Audi's tiny TT has been granted extra power in the form of an engine new to SA - the 3,2-litre V6 - and available in both coupé and roadster models.

Audi's tiny TT has been granted extra power in the form of an engine new to SA - the 3,2-litre V6 - and available in both coupé and roadster models.

Last month, brought you details of the new Audi TT that will be making its appearance at next years Frankfurt Motor Show. Leading up to that, the Ingolstadt-based manufacturer last year launched a 3,2-litre version of the current TT, which has now been launched locally.

Equipped with a V6 powerplant, the 184 kW-TT can accelerate from standstill to 100 km/h in 6,4 seconds and its top speed limited to 250 km/h. Its maximum torque of 320 N.m is delivered across 2 800 and 3 200 r/min.

The latest TT comes with a Direct-Shift Gearbox (DSG) offering motorists the advantages of a conventional six-speed gearbox with the convenience of an automatic transmission. The engine is based on a three-shaft six-speed manual gearbox that, thanks to a twin multi-plate clutch with electro-hydraulic control, allows two gears to be engaged simultaneously.

With this, while the car is in motion, a single gear is engaged. When the next gearshift is approached, the appropriate gear is pre-selected, but its clutch kept disengaged. The gearshift process opens the clutch of the activated gear and closes the other clutch at the same time. The gear change takes place under load and maintains a permanent flow of power.

The driver is able to directly influence the gear selected and gearshift timing by using the conventional gear lever or the shift paddles on the steering wheel.

Suspension on the TT has been adapted to suit the more demanding requirements of the new engine/transmission combination. The front suspension uses McPherson struts, whilst double wishbones with trailing arms are used at the rear.

The diameter of the anti-roll bars on the front and rear axles has been increased compared with the four-cylinder turbo versions. The spring/damper settings have been modified to cope with the increased power.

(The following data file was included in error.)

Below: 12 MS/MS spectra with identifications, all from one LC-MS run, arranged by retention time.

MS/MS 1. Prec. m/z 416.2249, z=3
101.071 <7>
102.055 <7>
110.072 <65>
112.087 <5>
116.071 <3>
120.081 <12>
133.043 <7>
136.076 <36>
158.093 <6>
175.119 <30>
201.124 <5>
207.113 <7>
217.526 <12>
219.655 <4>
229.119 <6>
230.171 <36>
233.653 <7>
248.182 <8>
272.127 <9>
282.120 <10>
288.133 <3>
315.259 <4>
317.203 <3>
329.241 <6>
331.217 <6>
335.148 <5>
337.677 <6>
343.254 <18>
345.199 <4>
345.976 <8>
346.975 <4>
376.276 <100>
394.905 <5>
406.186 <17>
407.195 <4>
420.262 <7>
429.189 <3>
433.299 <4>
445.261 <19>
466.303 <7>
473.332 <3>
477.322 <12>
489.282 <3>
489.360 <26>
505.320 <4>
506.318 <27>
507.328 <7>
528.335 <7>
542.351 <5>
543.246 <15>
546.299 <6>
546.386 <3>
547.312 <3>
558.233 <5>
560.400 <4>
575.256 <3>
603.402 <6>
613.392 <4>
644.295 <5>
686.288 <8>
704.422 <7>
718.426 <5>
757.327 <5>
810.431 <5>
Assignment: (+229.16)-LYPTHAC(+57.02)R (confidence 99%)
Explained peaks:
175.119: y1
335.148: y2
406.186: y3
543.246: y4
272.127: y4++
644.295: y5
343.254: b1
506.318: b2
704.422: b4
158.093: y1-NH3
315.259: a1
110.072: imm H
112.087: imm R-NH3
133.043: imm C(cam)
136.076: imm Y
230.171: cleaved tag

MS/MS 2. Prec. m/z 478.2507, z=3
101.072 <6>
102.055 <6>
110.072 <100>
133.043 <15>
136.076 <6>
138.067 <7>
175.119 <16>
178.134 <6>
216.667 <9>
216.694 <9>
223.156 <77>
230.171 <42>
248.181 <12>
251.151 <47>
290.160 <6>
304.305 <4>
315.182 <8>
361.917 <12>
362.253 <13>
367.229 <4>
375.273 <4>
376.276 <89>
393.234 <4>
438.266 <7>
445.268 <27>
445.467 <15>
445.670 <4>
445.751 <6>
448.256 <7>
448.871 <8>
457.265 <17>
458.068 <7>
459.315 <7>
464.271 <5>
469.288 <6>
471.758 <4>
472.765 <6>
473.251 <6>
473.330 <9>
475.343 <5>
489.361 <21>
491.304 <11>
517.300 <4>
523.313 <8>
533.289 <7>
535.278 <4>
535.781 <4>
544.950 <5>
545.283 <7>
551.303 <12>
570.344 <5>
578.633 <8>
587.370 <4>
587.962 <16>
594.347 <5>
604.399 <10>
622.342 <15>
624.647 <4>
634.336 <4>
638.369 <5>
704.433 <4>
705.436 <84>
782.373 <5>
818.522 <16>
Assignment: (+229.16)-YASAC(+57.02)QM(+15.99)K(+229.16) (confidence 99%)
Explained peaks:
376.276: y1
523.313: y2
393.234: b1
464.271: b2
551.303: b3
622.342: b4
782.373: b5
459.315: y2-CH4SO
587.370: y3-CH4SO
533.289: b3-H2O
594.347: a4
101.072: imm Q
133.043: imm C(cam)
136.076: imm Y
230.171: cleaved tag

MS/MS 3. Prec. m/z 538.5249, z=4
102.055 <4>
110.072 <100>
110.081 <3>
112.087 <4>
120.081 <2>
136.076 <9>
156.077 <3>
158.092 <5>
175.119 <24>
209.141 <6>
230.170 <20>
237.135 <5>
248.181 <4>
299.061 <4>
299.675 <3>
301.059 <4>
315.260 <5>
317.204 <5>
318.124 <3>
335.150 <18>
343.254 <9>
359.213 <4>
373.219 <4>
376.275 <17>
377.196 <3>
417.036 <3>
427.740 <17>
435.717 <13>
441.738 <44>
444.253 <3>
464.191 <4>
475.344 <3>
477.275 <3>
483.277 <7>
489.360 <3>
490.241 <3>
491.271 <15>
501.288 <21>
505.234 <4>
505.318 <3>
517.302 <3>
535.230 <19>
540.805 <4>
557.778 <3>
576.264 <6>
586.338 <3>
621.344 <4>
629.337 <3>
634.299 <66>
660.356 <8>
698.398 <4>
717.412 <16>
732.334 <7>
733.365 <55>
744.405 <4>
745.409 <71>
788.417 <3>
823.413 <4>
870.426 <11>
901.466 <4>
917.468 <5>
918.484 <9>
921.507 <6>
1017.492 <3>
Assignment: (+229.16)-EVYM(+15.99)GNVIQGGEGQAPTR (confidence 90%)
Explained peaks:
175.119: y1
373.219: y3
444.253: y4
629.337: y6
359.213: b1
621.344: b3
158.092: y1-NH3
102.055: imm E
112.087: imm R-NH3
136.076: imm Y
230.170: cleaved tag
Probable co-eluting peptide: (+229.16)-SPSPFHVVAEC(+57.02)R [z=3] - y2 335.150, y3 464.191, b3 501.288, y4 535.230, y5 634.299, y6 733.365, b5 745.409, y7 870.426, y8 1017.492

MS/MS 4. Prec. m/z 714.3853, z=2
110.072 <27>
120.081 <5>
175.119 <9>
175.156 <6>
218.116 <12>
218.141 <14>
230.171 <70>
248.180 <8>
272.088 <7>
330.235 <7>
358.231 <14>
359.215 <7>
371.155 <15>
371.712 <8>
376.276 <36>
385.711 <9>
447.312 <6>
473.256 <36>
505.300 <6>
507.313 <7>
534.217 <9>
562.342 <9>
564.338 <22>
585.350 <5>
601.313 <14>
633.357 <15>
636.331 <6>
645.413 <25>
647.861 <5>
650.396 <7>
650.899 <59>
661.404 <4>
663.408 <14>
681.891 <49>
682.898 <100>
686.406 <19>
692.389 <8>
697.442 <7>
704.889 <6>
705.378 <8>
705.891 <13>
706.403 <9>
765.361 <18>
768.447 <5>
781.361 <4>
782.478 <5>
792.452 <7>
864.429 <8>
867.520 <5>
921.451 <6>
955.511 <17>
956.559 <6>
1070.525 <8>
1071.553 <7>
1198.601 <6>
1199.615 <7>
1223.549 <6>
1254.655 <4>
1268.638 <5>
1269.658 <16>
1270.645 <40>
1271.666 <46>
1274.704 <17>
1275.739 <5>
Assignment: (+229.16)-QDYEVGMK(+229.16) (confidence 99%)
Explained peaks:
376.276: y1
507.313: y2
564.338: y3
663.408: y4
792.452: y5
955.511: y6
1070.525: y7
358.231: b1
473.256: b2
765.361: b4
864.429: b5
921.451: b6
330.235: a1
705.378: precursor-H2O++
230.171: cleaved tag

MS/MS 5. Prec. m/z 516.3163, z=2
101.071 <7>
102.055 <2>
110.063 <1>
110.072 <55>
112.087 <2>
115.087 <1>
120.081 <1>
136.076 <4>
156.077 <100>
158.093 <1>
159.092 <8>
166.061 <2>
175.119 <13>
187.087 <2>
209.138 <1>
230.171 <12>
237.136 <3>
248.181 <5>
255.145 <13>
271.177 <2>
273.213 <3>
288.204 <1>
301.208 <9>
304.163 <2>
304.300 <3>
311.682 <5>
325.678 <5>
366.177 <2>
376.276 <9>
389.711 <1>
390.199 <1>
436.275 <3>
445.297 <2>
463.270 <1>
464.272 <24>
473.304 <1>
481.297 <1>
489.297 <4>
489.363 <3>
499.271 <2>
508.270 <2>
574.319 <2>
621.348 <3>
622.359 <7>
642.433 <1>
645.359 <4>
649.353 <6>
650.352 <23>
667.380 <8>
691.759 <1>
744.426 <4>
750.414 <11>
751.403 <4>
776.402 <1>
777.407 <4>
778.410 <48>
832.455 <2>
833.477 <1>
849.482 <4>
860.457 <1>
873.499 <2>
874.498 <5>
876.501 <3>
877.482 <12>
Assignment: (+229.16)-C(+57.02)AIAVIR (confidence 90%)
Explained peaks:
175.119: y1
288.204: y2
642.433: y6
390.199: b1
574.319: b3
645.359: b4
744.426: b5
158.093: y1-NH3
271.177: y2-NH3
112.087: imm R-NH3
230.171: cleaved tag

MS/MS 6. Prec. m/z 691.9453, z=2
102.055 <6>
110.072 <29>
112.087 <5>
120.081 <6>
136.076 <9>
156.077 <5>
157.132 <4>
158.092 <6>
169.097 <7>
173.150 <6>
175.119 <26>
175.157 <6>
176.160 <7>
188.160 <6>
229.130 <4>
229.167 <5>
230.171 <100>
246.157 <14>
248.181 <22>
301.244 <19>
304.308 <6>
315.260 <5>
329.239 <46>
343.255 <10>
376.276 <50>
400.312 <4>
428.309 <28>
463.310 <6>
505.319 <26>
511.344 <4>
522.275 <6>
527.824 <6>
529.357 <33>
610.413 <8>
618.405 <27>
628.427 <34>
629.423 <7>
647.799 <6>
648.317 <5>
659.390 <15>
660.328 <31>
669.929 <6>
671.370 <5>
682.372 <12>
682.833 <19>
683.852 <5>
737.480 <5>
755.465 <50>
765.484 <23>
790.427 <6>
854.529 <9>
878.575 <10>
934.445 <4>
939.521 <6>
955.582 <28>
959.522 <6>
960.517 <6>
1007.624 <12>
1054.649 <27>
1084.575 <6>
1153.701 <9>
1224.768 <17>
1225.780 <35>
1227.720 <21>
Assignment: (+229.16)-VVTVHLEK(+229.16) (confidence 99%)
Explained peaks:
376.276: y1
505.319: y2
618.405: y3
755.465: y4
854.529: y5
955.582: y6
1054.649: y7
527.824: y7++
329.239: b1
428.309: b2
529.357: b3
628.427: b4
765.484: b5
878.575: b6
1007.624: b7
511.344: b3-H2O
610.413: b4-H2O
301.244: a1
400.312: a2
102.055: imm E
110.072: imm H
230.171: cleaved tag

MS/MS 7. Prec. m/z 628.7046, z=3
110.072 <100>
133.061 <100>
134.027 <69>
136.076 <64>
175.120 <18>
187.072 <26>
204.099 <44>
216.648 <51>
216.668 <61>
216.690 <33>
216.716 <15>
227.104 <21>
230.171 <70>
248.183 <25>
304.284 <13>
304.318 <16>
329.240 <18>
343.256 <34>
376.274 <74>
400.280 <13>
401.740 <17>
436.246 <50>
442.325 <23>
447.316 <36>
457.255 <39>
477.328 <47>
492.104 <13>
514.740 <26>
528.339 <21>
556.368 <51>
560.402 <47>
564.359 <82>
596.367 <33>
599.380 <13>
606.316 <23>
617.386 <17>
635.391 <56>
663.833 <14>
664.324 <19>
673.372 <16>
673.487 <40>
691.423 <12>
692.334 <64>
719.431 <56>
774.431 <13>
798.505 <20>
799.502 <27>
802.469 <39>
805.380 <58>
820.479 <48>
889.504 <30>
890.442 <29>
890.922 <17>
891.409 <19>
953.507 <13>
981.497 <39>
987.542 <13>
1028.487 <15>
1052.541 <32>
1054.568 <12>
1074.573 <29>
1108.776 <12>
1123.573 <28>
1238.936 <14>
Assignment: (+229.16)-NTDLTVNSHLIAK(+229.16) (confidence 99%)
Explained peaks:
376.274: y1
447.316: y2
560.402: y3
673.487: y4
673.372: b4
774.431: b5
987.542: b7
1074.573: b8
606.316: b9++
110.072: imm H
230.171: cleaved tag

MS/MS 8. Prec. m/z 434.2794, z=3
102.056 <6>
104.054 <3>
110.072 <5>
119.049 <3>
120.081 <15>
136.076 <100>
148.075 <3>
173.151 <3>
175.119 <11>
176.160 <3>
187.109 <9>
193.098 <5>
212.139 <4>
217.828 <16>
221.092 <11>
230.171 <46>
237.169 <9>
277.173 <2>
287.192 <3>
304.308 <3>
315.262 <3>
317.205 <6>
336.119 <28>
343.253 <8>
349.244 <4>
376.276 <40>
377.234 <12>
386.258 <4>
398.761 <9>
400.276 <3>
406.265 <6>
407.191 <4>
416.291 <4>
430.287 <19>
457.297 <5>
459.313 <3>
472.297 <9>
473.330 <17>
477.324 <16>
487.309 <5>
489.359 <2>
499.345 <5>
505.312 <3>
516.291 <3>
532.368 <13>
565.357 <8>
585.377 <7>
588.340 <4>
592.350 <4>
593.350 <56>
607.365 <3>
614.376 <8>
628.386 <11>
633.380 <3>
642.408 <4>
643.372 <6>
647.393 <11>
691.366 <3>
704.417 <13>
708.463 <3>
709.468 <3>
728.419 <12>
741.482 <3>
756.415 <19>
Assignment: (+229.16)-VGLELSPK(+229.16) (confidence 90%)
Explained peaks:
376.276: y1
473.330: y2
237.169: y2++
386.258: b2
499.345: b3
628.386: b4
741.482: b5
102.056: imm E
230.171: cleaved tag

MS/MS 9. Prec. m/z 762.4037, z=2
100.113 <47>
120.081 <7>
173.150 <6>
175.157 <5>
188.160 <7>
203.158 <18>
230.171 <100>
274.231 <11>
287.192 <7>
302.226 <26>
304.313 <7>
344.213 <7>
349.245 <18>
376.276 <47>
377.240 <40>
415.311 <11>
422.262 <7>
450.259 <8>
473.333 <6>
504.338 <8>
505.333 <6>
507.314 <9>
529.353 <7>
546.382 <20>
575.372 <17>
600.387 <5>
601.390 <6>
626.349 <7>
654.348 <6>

The 3,2 TT is fitted with a 17-inch dual-piston brake system adapted from the version used on the previous RS4. Floating-calliper brakes with ventilated 334 mm brake discs are fitted at the front and the rear wheels are equipped with floating-calliper brakes with 265 mm ventilated brake discs. In common with all TT models, the new model has ESP with integral brake assist.

Aesthetically, though the new model looks much like its TT siblings, the front apron has been revised and includes larger inlet openings. At the rear, a larger spoiler and honeycomb-patterned diffuser trim are the key changes.

Standard to the coupé and the roadster are xenon lights with automatic range control and titanium-coloured headlights as standard. As far as the interior is concerned, this model includes a distinguishing aluminium gearbox gate and a speedometer reading up to 280 km/h.

The 3,2 quattro includes two front airbags and pyrotechnic belt tensioners for the front seats. Head/thorax airbags in the front seat backs protect the upper body and head in a side impact. In addition, ABS assisted brakes, quattro all-wheel drive and the ESP traction and stability system, ups the TT's active safety features.

The price for the Audi TT 3,2 DSG Coupé is R416 500, while the Audi TT 3,2 DSG Roadster sells for R465 000.

Original article from Car